The Election Is Over. How Do We Help Our Students (And Ourselves) Heal?

“Caring for myself is not self-indulgence, it is self-preservation, and that is an act of political warfare.” -Audre Lorde

After one of the most tumultuous and fraught elections of our lifetime, Joe Biden was chosen to be our next President, and Kamala Harris the next Vice President. A time for celebration in many corners, to be sure, but let’s not forget that over 70 million Americans voted the other way.

And we cannot forget that, just two weeks ago, Walter Wallace, Jr. was senselessly murdered at the hands of the Philadelphia Police Department and, before that, Breonna Taylor’s killers went unpunished and lack of accountability across the board signaled to everyone that business will go on as usual. 2020 has been punctuated with tragedy after tragedy, trauma after trauma—the ongoing convulsions of a national reckoning with racial inequity. 

The election was clearly a divisive, stressful time for our country, and especially for our students. And this stress came on top of a nation already in shock and mourning from COVID-19 that is still forcing us to face the deadly racial and social inequities worsened by four long years of a discordant administration where many of us were made to feel unheard, unvalued and unsafe.

The trauma and mental duress resulting from all this is real, and the accumulated weight affected us all, but especially our students. And students of color, most of all. 

As educators, we are responsible for acknowledging these realities; without doing so, good teaching is impossible. But we cannot stop at this shared awareness. It’s our responsibility to give them the context to understand what is happening, the tools to cope with it, and—yes—the permission and the mechanisms to heal from it, and actively take part in coming up with solutions. 

We cannot separate ourselves from our students’ healing because healing is a collective act, one rooted in community. We strengthen these ties when we make room for self-reflection and care, when we seek to heal for ourselves, and provide a model of healing for and with our students.

That is why I look to Our Words Heal, a trauma-healing campaign built on the truths that 1) we can heal from trauma and 2) the process of healing is different for all of us. What is vital to emphasize is that hurt people can heal themselves and help heal others. And, while this is not a free pass for those who inflict trauma directly onto our students’ lives or casually sign off on policies that continue to traumatize our students, I believe that there is power of healing within our communities. While we are going to collectively continue  to demand justice, our children cannot wait for that war to be won. They need us now.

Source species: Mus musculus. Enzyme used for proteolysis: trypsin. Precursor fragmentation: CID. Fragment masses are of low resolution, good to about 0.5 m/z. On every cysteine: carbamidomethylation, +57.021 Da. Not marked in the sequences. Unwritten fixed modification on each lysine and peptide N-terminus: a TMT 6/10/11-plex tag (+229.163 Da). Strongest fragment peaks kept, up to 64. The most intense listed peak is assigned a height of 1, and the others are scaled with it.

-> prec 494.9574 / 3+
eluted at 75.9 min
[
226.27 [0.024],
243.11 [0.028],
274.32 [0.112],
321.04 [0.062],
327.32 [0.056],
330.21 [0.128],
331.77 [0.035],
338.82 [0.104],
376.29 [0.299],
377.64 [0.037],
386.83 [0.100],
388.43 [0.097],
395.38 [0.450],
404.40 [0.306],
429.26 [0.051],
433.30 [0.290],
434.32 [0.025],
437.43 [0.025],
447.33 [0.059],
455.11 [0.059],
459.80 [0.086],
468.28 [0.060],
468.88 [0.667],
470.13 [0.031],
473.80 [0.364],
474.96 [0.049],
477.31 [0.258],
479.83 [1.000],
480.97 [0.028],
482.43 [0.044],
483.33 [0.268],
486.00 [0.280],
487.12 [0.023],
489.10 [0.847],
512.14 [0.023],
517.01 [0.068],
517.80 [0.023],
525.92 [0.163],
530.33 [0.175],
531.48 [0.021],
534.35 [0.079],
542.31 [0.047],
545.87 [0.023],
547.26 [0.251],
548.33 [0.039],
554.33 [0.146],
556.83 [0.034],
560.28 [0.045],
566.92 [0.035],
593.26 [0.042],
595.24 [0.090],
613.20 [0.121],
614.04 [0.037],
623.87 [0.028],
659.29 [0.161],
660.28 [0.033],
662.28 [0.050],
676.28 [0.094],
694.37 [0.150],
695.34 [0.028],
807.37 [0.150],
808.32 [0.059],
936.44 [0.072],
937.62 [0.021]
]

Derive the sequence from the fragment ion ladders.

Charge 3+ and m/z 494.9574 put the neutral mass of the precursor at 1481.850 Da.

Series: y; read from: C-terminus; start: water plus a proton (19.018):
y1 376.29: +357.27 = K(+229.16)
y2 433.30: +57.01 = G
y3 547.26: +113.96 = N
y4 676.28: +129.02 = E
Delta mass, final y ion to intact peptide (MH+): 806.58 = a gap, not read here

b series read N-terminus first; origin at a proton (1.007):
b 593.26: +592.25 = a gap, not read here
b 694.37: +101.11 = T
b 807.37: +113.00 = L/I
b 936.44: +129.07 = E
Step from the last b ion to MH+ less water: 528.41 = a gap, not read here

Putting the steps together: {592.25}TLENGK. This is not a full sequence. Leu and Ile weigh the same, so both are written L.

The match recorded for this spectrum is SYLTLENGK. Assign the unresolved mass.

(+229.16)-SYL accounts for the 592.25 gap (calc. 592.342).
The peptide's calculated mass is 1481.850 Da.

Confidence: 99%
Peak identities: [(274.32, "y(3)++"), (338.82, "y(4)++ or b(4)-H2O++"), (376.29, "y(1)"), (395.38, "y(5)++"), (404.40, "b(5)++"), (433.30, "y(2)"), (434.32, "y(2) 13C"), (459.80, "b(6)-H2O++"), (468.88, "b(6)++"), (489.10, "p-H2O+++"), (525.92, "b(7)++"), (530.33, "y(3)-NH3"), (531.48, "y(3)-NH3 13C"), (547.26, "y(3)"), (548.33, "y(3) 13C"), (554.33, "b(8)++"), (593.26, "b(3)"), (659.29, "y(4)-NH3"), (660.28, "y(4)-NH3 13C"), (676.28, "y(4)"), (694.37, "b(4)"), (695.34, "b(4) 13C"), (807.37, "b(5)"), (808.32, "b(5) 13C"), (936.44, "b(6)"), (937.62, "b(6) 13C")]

With this in mind, how can we heal and help heal our students? For those who want to teach with decency and integrity, but feel ill-equipped to have these necessary discussions about healing from the very human reactions to the sustained traumatic stress that’s leveled at our communities, here are some basic pointers. 

  1. Acknowledge trauma. Make space for yourself to consider how the world, your community, and endemics of oppression affect you and your students. 
  1. Ask students how they are doing, then listen carefully and compassionately to hear what they say. Honor their vulnerability. Reflect on how race, power, and anti-Black mindsets permeate our systems—including, and especially, in schools. Think about how you can be best equipped to be there for your students and for your fellow educators. 
  1. Create safe and brave spaces in your classroom and school for students to identify and start solving problems they see. Then be responsible for preparing them to engage and become agents of change. 

Who taught educators to check their humanity at the classroom door? Who taught them to stifle their students—the very students closest to the trauma and the solutions?

As educators, our work should never be disconnected from the lived experiences of our students, and the families and communities who birthed, nurture and love them. This requires also looking into ourselves, our lived experiences and pain, and seeing how we can heal for our students. 

Trauma healing, not just being trauma-informed,  is a requisite to educational justice and racial justice. As such, our work, ultimately, should be about educating young people in ways that equip them with the shields, armor and tools necessary to survive in our society, recognize what is truly strange and inhumane, then take part in making things a lot better. 

We must wage political warfare, but it all begins with healing. 

Sharif El-Mekki
Sharif El-Mekki
Sharif El-Mekki is the principal of Mastery Charter School–Shoemaker Campus, a neighborhood public charter school in Philadelphia that serves 750 students in grades 7-12. From 2013-2015, he was one of three principal ambassador fellows working on issues of education policy and practice with U.S. Department of Education under Secretary Arne Duncan.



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